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Trombone Tribe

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iTunes Review

Trombone Tribe is a feast of low horn tones, a joyous meeting of slides and growls. The veteran trombonist Roswell Rudd plays with a number of different musicians on the album, including the Gangbe Brass Band of Benin, who appear on “Fan Fare” and “A Place Above,” a piece that takes up Tribe’s last five tracks. “Astro Slyde,” which draws from Eastern European sounds, features trombone solos from Josh Roseman, Wycliffe Gordon, and Sam Burtis. “No End” opens with a bass solo by living legend Henry Grimes, before the Trombone Tribe Band, propelled by drummer Barry Altschul, breaks into full swing. “Bone Again…” finds Rudd hooking up with the funky New Orleans outfit, Bonerama, while the New York-based group Sex Mob are guests on a version of “Twelve Bars,” a tune by the late pianist Herbie Nichols. The Trombone Tribe returns for “Slide & the Family Bone,” which starts off with a free improv passage; the group then heads into updated Dixieland territory. Tuba player Bob Stewart holds down the low low end as all voices — including Henry Grimes on violin — have their say.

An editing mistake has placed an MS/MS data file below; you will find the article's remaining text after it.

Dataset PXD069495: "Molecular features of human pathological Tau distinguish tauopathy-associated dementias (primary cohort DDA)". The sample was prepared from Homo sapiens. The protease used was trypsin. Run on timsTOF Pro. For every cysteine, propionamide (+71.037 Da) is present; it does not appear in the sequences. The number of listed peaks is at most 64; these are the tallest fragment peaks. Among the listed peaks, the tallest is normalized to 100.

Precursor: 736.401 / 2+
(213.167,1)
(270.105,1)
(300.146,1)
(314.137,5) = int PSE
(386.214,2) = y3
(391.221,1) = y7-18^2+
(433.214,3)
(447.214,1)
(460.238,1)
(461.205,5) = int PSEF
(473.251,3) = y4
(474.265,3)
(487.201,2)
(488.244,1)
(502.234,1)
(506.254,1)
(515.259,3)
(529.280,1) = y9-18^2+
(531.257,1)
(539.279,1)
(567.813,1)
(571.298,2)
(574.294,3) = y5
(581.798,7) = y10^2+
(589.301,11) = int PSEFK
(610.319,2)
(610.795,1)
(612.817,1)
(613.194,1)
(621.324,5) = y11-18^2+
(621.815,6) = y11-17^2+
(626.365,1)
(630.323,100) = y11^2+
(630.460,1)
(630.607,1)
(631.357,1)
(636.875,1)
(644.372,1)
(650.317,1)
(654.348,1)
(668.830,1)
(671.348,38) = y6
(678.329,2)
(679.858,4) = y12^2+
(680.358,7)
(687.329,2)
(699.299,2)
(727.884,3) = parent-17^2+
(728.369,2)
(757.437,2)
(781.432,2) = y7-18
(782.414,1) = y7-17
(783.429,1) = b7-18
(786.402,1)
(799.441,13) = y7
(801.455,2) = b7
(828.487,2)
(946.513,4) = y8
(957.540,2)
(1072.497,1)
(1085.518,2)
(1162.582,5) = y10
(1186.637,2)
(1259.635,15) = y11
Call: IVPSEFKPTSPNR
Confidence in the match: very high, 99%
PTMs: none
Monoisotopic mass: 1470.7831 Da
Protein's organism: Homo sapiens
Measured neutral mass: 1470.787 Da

Customer Reviews

Speaks with Roswell's vibe

This is a great album. Such great playing, such diversity of material, and all the playing speaks with Roswell's vibe. I dig the arrangements too. And the rhythm section is great.


Born: November 17, 1935 in Sharon, CT

Genre: Jazz

Years Active: '50s, '60s, '70s, '80s, '90s, '00s, '10s

Roswell Rudd is the most distinctive trombonist to emerge from the avant-garde/free-jazz world era of the 1960s. He is one of the only musicians from the period to bypass the overwhelming influence of bebop almost completely. He went straight from being a tailgate trombonist in a Dixieland band to co-founding the ultra avant-garde New York Art Quartet, with few stops in between. Rudd exploited the trombone's natural proclivities to the fullest, and he didn't try to mimic the language of bebop, which...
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Trombone Tribe, Roswell Rudd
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